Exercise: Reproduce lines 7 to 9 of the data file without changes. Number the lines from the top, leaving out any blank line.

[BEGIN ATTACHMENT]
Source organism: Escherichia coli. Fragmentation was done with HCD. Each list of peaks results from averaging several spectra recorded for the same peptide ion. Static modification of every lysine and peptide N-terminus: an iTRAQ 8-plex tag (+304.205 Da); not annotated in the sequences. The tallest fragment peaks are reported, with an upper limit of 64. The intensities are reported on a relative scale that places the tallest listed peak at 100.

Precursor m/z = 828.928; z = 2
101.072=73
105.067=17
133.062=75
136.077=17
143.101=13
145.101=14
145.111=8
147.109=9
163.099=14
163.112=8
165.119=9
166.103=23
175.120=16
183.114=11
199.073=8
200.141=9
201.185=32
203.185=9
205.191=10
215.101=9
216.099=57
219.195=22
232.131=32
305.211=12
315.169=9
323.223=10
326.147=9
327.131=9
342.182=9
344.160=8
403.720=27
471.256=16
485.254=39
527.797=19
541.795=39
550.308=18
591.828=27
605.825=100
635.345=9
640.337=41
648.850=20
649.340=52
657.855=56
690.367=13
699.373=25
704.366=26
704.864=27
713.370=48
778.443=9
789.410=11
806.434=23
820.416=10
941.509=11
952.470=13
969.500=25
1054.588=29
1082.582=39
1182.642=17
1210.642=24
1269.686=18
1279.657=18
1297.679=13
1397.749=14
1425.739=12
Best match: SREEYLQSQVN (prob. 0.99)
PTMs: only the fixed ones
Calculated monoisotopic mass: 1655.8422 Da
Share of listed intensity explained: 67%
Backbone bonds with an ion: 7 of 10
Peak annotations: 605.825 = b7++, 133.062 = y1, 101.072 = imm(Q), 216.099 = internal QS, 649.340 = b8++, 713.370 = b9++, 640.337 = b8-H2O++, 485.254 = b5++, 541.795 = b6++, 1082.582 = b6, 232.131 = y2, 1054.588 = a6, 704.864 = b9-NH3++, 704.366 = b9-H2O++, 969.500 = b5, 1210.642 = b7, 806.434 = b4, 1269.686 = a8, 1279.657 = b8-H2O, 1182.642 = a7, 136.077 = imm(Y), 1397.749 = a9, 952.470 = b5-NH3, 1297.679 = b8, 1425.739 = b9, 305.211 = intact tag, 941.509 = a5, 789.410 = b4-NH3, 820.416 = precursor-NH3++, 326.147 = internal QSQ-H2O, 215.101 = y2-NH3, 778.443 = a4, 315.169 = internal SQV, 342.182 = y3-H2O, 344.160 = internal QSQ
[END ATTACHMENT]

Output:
143.101=13
145.101=14
145.111=8